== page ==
In the female brain, the hormones estrogen, progesterone and oxytocin predispose brain circuits toward female-typical behaviors. In the male brain, it's testosterone, vasopressin and a hormone called MIS (mullerian inhibiting substance) that have some of the earliest and most enduring effects. The behavioral influences of male and female hormones on the brain are major. We have learned that men use different brain circuits to process spatial information and solve emotional problems. Their brain circuits and nervous system are wired to their muscles differently—especially in the face. The female and male brains hear, see, intuit, and gauge what others are feeling in their own special ways. Overall, the brain circuits in male and female brains are very similar, but men and women can arrive at and accomplish the same goals and tasks using different circuits.

We also know that men have two and a half times the brain space devoted to sexual drive in their hypothalamus. Sexual thoughts flicker in the background of a man's visual cortex all day and night, making him always at the ready for seizing sexual opportunity. Women don't always realize that the penis has a mind of its own—for neurological reasons. And mating is as important to men as it is to women. Once a man's love and lust circuits are in sync, he falls just as head over heels in love as a woman – perhaps even more so. When a baby is on the way, the male brain changes in specific and dramatic ways to form the daddy brain.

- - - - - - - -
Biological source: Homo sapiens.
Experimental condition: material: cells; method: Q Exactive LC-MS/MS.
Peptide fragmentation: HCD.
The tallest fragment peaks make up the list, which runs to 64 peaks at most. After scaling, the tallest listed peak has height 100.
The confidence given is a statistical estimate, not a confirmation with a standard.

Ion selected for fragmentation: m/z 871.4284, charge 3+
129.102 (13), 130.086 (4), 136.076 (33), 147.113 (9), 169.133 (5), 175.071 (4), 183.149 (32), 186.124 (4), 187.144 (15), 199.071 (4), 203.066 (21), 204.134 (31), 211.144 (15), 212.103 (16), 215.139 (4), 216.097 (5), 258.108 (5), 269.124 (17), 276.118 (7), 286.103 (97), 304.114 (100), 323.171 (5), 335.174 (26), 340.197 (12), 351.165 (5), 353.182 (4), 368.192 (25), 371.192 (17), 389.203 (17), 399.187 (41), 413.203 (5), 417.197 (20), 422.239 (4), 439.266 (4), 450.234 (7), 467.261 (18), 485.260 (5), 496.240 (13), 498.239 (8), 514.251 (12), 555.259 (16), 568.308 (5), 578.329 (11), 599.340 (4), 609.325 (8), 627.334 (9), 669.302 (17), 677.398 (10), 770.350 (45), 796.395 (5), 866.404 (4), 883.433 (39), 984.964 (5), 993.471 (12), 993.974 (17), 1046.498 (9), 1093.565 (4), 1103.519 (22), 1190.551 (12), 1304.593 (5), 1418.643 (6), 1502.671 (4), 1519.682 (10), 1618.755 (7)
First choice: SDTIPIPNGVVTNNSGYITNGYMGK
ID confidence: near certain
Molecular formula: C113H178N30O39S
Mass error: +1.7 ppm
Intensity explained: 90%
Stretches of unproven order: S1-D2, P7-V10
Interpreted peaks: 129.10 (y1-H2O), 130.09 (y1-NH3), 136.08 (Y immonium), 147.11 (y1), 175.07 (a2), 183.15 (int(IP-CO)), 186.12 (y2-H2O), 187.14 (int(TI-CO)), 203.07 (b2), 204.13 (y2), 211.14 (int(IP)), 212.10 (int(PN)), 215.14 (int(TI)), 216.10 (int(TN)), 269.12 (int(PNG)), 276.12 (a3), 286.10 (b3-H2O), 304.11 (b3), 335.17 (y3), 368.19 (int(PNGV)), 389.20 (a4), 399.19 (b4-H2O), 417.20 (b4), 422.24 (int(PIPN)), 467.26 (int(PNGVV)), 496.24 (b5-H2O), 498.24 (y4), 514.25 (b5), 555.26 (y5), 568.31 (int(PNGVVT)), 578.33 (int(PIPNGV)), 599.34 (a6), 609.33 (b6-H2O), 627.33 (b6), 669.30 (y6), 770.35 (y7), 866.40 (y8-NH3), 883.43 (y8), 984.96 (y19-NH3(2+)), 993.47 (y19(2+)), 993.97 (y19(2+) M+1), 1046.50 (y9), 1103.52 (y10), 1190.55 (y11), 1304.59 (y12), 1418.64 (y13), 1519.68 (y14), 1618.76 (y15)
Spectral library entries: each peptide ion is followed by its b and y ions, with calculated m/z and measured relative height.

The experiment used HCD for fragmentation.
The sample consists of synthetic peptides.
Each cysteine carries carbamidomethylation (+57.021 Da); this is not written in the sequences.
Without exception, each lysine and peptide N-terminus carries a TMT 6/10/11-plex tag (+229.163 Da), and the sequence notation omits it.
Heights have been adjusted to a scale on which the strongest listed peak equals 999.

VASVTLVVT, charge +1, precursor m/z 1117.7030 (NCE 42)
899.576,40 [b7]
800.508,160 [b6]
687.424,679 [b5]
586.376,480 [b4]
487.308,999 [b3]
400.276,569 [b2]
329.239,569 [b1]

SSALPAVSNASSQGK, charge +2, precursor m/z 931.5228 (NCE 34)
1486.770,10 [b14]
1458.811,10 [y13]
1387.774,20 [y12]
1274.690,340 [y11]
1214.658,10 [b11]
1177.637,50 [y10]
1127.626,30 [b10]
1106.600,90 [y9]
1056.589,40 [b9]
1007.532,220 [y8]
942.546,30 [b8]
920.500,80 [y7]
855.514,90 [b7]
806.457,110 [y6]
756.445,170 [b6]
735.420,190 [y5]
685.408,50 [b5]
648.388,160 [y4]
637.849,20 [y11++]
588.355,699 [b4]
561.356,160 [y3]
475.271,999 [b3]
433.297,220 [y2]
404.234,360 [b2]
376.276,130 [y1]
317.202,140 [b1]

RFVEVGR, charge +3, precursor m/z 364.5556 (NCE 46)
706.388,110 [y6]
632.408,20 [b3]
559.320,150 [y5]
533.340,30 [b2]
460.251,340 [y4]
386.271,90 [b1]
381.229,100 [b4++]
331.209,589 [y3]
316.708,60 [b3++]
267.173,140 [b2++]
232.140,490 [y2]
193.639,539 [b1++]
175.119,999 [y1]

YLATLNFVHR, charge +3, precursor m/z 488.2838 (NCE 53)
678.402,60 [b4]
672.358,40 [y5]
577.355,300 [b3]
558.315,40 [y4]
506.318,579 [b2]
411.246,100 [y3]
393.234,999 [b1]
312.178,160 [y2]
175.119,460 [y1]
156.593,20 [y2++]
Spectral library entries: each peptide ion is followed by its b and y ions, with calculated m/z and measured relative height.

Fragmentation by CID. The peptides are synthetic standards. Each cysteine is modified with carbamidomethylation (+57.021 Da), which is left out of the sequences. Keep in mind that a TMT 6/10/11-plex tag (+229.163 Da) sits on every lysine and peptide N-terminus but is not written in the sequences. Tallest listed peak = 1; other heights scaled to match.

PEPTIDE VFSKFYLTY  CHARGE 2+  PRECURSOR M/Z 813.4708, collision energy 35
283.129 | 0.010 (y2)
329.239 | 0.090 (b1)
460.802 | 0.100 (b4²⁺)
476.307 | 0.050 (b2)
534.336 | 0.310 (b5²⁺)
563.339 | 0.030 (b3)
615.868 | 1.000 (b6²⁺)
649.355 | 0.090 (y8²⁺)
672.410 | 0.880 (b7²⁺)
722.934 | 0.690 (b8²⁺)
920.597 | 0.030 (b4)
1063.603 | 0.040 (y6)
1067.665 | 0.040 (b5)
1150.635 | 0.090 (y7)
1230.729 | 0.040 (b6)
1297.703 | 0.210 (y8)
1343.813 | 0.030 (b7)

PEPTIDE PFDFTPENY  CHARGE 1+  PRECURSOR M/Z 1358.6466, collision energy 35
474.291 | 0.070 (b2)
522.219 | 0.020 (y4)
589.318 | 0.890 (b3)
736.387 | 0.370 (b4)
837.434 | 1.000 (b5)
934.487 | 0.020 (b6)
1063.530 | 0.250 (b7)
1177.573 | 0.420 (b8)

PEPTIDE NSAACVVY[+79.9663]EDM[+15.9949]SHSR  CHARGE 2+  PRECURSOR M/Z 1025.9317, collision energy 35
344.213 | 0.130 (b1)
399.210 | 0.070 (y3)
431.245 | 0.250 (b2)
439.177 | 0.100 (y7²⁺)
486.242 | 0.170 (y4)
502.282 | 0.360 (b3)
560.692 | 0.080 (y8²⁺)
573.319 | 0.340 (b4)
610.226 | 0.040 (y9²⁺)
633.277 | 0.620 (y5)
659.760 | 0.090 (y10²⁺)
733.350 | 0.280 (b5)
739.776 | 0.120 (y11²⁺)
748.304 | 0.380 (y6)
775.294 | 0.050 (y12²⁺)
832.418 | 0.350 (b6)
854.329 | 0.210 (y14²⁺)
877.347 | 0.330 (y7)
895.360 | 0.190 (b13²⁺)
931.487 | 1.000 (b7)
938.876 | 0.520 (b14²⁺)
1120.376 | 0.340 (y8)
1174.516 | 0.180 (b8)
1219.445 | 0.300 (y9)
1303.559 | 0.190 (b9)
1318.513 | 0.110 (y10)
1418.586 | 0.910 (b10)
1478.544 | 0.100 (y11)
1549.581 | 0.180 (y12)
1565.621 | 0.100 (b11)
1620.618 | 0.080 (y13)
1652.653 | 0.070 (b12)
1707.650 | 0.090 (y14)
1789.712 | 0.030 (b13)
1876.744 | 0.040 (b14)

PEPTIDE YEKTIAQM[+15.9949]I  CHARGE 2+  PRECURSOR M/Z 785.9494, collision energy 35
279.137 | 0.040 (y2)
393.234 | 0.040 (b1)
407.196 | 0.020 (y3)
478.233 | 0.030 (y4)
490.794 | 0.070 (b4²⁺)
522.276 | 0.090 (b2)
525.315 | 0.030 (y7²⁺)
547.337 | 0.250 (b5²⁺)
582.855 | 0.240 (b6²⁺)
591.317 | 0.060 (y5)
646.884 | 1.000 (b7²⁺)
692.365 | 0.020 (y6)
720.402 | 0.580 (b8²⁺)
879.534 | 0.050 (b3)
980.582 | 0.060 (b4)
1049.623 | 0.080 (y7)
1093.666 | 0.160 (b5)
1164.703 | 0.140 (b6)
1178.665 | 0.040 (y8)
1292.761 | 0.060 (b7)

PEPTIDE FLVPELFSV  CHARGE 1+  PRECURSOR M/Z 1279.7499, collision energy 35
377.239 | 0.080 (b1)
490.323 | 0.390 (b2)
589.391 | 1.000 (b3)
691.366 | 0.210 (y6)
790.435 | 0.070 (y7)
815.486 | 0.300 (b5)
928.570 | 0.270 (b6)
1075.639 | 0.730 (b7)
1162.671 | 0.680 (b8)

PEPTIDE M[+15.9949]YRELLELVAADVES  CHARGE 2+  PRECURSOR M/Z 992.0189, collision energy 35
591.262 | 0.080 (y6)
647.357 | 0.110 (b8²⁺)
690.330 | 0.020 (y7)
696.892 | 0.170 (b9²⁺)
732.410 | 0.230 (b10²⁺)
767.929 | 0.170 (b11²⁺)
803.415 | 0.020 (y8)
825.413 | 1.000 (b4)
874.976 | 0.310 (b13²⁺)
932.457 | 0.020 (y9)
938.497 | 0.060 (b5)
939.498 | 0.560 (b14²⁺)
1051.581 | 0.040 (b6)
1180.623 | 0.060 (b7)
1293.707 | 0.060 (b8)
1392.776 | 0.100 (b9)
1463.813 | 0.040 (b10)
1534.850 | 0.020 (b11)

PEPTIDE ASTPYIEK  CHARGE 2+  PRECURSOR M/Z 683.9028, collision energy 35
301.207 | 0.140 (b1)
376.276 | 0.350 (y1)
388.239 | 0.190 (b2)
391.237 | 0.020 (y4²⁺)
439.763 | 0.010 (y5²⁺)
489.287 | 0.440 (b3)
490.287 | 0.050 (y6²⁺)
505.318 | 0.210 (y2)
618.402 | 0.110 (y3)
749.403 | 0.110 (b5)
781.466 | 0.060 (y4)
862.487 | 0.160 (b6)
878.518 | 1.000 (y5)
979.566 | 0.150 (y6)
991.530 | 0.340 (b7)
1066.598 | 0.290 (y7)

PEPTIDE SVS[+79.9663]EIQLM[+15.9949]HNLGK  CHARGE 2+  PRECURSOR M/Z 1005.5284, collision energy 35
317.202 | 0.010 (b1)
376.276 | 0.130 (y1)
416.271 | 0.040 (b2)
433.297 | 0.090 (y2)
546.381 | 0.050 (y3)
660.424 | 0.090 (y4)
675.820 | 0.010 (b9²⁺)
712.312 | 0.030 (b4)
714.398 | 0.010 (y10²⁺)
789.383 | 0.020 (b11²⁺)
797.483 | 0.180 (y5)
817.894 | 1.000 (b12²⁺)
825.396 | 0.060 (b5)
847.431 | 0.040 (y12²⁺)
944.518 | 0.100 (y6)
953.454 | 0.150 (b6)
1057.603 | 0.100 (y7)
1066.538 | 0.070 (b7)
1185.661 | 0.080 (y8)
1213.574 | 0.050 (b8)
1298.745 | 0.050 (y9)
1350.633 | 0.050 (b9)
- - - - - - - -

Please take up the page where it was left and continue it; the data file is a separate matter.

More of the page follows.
Men also have larger brain centers for muscular action and aggression. His brain circuits for mate protection and territorial defense are hormonally primed for action starting at puberty. Pecking order and hierarchy matter more deeply to men than most women realize. Men also have larger processors in the core of the most primitive area of the brain, which registers fear and triggers protective aggression – the amygdala. This is why some men will fight to the death defending their loved ones. What's more, when faced with a loved one's emotional distress, his brain area for problem solving and fixing the situation will immediately spark.

Read more.